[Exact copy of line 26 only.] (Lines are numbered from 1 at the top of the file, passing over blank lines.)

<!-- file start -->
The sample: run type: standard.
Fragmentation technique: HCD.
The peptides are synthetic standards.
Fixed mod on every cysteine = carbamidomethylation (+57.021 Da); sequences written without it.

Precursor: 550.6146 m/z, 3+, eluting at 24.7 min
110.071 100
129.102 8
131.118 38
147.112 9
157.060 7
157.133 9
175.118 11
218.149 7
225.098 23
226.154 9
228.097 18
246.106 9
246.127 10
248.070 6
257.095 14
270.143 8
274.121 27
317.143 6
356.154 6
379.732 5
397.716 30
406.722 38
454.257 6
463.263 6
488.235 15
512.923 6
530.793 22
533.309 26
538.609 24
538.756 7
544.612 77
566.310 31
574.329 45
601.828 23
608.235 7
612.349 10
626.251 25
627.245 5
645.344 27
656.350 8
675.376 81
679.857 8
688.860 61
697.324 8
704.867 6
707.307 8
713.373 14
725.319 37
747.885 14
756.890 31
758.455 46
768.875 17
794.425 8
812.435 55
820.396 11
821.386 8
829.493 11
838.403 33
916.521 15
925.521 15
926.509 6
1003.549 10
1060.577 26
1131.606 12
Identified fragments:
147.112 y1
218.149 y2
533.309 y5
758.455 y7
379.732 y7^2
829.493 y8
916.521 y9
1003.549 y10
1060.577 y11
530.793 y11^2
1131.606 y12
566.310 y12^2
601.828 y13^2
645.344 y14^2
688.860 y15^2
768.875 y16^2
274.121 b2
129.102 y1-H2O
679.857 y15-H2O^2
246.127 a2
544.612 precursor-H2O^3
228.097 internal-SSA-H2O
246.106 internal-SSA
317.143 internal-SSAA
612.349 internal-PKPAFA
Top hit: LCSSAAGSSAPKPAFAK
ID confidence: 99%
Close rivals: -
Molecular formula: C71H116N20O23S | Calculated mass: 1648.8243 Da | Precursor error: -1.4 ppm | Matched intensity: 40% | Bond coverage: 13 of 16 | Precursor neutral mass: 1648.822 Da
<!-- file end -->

397.716 30